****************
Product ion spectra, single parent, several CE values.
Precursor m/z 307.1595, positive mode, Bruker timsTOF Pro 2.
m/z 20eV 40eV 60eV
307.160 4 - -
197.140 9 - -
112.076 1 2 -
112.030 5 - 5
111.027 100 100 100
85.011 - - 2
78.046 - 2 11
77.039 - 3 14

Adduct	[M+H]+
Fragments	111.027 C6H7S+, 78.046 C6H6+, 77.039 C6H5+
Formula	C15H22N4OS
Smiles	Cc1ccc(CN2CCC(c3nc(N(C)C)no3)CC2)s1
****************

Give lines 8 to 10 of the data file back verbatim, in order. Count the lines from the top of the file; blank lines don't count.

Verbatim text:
111.027 100 100 100
85.011 - - 2
78.046 - 2 11